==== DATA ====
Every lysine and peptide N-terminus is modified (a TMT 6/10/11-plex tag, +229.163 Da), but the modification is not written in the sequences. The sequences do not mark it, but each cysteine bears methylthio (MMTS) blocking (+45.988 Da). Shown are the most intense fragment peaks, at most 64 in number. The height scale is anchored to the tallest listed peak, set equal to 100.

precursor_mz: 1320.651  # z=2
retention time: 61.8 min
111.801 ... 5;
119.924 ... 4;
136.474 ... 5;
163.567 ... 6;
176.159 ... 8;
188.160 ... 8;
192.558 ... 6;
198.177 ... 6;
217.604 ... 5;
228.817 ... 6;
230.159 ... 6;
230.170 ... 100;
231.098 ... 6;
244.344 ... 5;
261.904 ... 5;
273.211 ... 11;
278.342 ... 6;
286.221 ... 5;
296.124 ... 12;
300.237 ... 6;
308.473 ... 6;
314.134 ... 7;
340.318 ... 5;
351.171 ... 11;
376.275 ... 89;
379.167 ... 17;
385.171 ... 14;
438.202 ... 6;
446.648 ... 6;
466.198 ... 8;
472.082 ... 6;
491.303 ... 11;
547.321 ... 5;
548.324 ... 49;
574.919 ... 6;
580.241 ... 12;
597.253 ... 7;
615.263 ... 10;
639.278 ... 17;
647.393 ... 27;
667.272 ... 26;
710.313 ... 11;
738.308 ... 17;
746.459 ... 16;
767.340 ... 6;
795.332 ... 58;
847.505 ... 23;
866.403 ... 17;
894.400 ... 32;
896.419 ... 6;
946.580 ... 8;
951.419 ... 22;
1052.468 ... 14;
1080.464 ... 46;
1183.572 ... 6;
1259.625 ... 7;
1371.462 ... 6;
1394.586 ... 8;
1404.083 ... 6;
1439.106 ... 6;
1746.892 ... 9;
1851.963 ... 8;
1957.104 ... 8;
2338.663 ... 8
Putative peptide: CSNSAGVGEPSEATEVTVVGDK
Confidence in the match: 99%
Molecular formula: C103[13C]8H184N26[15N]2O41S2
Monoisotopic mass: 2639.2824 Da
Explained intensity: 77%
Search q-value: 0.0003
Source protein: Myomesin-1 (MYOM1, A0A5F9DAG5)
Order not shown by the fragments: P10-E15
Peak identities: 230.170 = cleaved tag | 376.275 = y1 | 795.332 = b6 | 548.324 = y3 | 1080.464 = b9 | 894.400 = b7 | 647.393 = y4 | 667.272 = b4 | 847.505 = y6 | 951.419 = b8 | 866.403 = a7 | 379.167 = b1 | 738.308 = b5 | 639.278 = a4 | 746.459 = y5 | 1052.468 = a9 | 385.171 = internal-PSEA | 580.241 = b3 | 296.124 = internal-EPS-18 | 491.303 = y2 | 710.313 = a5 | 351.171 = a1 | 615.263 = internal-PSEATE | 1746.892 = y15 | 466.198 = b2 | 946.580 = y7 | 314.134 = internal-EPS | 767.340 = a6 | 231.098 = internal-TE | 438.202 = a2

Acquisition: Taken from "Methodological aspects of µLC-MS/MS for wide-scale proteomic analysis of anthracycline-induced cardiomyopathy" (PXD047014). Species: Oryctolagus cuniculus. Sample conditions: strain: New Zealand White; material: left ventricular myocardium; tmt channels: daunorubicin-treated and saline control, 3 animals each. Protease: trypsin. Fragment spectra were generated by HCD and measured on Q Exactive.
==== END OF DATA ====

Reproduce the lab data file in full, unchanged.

Every lysine and peptide N-terminus is modified (a TMT 6/10/11-plex tag, +229.163 Da), but the modification is not written in the sequences. The sequences do not mark it, but each cysteine bears methylthio (MMTS) blocking (+45.988 Da). Shown are the most intense fragment peaks, at most 64 in number. The height scale is anchored to the tallest listed peak, set equal to 100.

precursor_mz: 1320.651  # z=2
retention time: 61.8 min
111.801 ... 5;
119.924 ... 4;
136.474 ... 5;
163.567 ... 6;
176.159 ... 8;
188.160 ... 8;
192.558 ... 6;
198.177 ... 6;
217.604 ... 5;
228.817 ... 6;
230.159 ... 6;
230.170 ... 100;
231.098 ... 6;
244.344 ... 5;
261.904 ... 5;
273.211 ... 11;
278.342 ... 6;
286.221 ... 5;
296.124 ... 12;
300.237 ... 6;
308.473 ... 6;
314.134 ... 7;
340.318 ... 5;
351.171 ... 11;
376.275 ... 89;
379.167 ... 17;
385.171 ... 14;
438.202 ... 6;
446.648 ... 6;
466.198 ... 8;
472.082 ... 6;
491.303 ... 11;
547.321 ... 5;
548.324 ... 49;
574.919 ... 6;
580.241 ... 12;
597.253 ... 7;
615.263 ... 10;
639.278 ... 17;
647.393 ... 27;
667.272 ... 26;
710.313 ... 11;
738.308 ... 17;
746.459 ... 16;
767.340 ... 6;
795.332 ... 58;
847.505 ... 23;
866.403 ... 17;
894.400 ... 32;
896.419 ... 6;
946.580 ... 8;
951.419 ... 22;
1052.468 ... 14;
1080.464 ... 46;
1183.572 ... 6;
1259.625 ... 7;
1371.462 ... 6;
1394.586 ... 8;
1404.083 ... 6;
1439.106 ... 6;
1746.892 ... 9;
1851.963 ... 8;
1957.104 ... 8;
2338.663 ... 8
Putative peptide: CSNSAGVGEPSEATEVTVVGDK
Confidence in the match: 99%
Molecular formula: C103[13C]8H184N26[15N]2O41S2
Monoisotopic mass: 2639.2824 Da
Explained intensity: 77%
Search q-value: 0.0003
Source protein: Myomesin-1 (MYOM1, A0A5F9DAG5)
Order not shown by the fragments: P10-E15
Peak identities: 230.170 = cleaved tag | 376.275 = y1 | 795.332 = b6 | 548.324 = y3 | 1080.464 = b9 | 894.400 = b7 | 647.393 = y4 | 667.272 = b4 | 847.505 = y6 | 951.419 = b8 | 866.403 = a7 | 379.167 = b1 | 738.308 = b5 | 639.278 = a4 | 746.459 = y5 | 1052.468 = a9 | 385.171 = internal-PSEA | 580.241 = b3 | 296.124 = internal-EPS-18 | 491.303 = y2 | 710.313 = a5 | 351.171 = a1 | 615.263 = internal-PSEATE | 1746.892 = y15 | 466.198 = b2 | 946.580 = y7 | 314.134 = internal-EPS | 767.340 = a6 | 231.098 = internal-TE | 438.202 = a2

Acquisition: Taken from "Methodological aspects of µLC-MS/MS for wide-scale proteomic analysis of anthracycline-induced cardiomyopathy" (PXD047014). Species: Oryctolagus cuniculus. Sample conditions: strain: New Zealand White; material: left ventricular myocardium; tmt channels: daunorubicin-treated and saline control, 3 animals each. Protease: trypsin. Fragment spectra were generated by HCD and measured on Q Exactive.